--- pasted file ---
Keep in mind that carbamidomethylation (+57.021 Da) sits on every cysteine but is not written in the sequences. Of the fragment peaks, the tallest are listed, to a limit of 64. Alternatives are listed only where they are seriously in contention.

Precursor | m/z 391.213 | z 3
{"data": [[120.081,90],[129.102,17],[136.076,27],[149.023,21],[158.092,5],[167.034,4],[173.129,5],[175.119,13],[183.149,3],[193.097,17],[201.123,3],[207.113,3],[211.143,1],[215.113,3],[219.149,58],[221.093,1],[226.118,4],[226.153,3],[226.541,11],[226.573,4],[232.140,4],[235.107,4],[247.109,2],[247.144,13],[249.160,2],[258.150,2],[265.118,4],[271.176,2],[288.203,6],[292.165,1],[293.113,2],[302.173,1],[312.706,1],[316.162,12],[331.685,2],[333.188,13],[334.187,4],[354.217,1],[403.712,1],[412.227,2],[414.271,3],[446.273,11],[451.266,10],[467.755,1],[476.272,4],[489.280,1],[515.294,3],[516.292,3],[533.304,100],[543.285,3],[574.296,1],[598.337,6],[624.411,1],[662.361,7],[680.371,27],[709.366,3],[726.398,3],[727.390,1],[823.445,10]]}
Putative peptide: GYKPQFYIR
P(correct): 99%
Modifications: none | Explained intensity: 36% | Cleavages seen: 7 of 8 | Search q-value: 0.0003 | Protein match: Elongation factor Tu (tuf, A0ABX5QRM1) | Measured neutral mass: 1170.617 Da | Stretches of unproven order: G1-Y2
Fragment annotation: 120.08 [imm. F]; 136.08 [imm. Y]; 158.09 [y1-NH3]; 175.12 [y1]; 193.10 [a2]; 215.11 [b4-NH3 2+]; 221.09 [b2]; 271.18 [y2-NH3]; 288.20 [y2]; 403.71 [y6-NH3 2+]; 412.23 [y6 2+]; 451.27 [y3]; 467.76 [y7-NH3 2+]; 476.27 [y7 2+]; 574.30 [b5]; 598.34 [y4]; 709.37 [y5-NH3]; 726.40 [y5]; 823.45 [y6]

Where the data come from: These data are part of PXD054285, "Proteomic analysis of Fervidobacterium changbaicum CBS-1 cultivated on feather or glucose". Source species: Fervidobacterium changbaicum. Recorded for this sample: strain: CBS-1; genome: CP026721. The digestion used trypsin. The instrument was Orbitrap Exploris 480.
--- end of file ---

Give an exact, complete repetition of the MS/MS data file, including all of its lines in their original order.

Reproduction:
Keep in mind that carbamidomethylation (+57.021 Da) sits on every cysteine but is not written in the sequences. Of the fragment peaks, the tallest are listed, to a limit of 64. Alternatives are listed only where they are seriously in contention.

Precursor | m/z 391.213 | z 3
{"data": [[120.081,90],[129.102,17],[136.076,27],[149.023,21],[158.092,5],[167.034,4],[173.129,5],[175.119,13],[183.149,3],[193.097,17],[201.123,3],[207.113,3],[211.143,1],[215.113,3],[219.149,58],[221.093,1],[226.118,4],[226.153,3],[226.541,11],[226.573,4],[232.140,4],[235.107,4],[247.109,2],[247.144,13],[249.160,2],[258.150,2],[265.118,4],[271.176,2],[288.203,6],[292.165,1],[293.113,2],[302.173,1],[312.706,1],[316.162,12],[331.685,2],[333.188,13],[334.187,4],[354.217,1],[403.712,1],[412.227,2],[414.271,3],[446.273,11],[451.266,10],[467.755,1],[476.272,4],[489.280,1],[515.294,3],[516.292,3],[533.304,100],[543.285,3],[574.296,1],[598.337,6],[624.411,1],[662.361,7],[680.371,27],[709.366,3],[726.398,3],[727.390,1],[823.445,10]]}
Putative peptide: GYKPQFYIR
P(correct): 99%
Modifications: none | Explained intensity: 36% | Cleavages seen: 7 of 8 | Search q-value: 0.0003 | Protein match: Elongation factor Tu (tuf, A0ABX5QRM1) | Measured neutral mass: 1170.617 Da | Stretches of unproven order: G1-Y2
Fragment annotation: 120.08 [imm. F]; 136.08 [imm. Y]; 158.09 [y1-NH3]; 175.12 [y1]; 193.10 [a2]; 215.11 [b4-NH3 2+]; 221.09 [b2]; 271.18 [y2-NH3]; 288.20 [y2]; 403.71 [y6-NH3 2+]; 412.23 [y6 2+]; 451.27 [y3]; 467.76 [y7-NH3 2+]; 476.27 [y7 2+]; 574.30 [b5]; 598.34 [y4]; 709.37 [y5-NH3]; 726.40 [y5]; 823.45 [y6]

Where the data come from: These data are part of PXD054285, "Proteomic analysis of Fervidobacterium changbaicum CBS-1 cultivated on feather or glucose". Source species: Fervidobacterium changbaicum. Recorded for this sample: strain: CBS-1; genome: CP026721. The digestion used trypsin. The instrument was Orbitrap Exploris 480.